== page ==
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15 October 2014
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Happy Italian POWs Singing English Songs

by A7431347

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F. Cloake
Location of story: 
Bizertier, North Africa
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Contributed on: 
18 October 2005

I joined the Terrirorial Army six weeks before the war started. I was in the 5th Battalion Folkestone. I falsified my age; told them I was seventeen when I was only sixteen.

First, we was deployed all over the country. Eventually, I went abroad to North Africa and then to Italy. In 1943 I was in Bizerter in North Africa. I was twenty and in the Royal Artillery. I remember hundreds and thousands of POWs, mostly Italians. They were marching to captivity by us. They were singing English songs especially Lily Marlane because it was popular across the world. They looked pleased I expect because they felt it was all over for them.

I felt nonchalant, it was them or us.

This story was submitted to the People's War website by Helena Noifeld of BBC Radio Kent and has been added to the website on behalf of F. Cloake with his permission. He fully understands the site's terms and conditions.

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Message 1 - Re: Happy Italian POWs Singing English Songs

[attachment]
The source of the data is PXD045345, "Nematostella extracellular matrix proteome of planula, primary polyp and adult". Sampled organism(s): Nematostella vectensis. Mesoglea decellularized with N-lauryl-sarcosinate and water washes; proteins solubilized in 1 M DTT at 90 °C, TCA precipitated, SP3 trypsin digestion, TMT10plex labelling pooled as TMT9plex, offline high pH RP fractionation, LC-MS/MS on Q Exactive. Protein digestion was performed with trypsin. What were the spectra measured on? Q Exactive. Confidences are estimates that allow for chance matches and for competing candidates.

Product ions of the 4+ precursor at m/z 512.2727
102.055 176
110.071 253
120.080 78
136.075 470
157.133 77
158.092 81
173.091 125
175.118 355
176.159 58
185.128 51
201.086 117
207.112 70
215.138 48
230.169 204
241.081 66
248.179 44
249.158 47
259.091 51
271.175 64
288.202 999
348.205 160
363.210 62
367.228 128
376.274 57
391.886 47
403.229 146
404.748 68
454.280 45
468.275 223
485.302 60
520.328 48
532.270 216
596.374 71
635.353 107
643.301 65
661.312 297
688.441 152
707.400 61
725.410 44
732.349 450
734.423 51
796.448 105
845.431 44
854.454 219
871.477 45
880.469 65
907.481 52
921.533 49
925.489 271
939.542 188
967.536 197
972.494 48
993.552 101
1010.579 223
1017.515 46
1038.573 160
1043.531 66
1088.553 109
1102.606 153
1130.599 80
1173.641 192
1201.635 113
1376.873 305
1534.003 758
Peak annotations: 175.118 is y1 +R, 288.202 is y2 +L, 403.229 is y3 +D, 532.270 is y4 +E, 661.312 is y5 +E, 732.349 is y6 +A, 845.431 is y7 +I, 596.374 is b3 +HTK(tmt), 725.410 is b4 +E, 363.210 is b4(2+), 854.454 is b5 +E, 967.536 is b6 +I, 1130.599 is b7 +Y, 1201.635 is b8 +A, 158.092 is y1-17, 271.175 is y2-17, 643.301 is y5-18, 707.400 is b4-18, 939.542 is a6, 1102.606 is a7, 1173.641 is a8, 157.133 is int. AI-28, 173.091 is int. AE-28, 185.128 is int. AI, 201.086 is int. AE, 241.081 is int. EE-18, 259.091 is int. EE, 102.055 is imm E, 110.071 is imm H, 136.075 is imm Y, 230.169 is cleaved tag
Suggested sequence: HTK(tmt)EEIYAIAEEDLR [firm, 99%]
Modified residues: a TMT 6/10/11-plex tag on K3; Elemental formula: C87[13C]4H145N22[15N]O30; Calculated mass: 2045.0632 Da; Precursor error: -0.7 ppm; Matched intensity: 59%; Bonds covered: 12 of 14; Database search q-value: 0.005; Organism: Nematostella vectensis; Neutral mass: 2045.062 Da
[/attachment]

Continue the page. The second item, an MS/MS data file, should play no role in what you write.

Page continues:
Posted on: 18 October 2005 by Peter - WW2 Site Helper

Dear Mr Cloake

Actually both they and you were singing a German song.

The lyrics of Lilly Marlene are from a poem, 'The Song of a Young Sentry', by a WW1 German soldier, Hans Leip. He wrote the poem before going to the Russian front in 1915, combining the name of his girlfriend, Lili (the daughter of a grocer), with that of a young nurse named "Marleen" who waved to Leip, while he was on sentry duty, as she disappeared into the evening fog. The poem was later published in a collection of his poetry in 1937. It caught the attention of the German composer Norbert Schultze, who set it to music in 1938. It didn't apparently do too well until it was transmitted to the Afrika Korps in 1941. The Italians translated it into Italian, and later it was translated into English. It is now in about eighteen languages, you'll find a few here links including the original German one.

Peter Ghiringhelli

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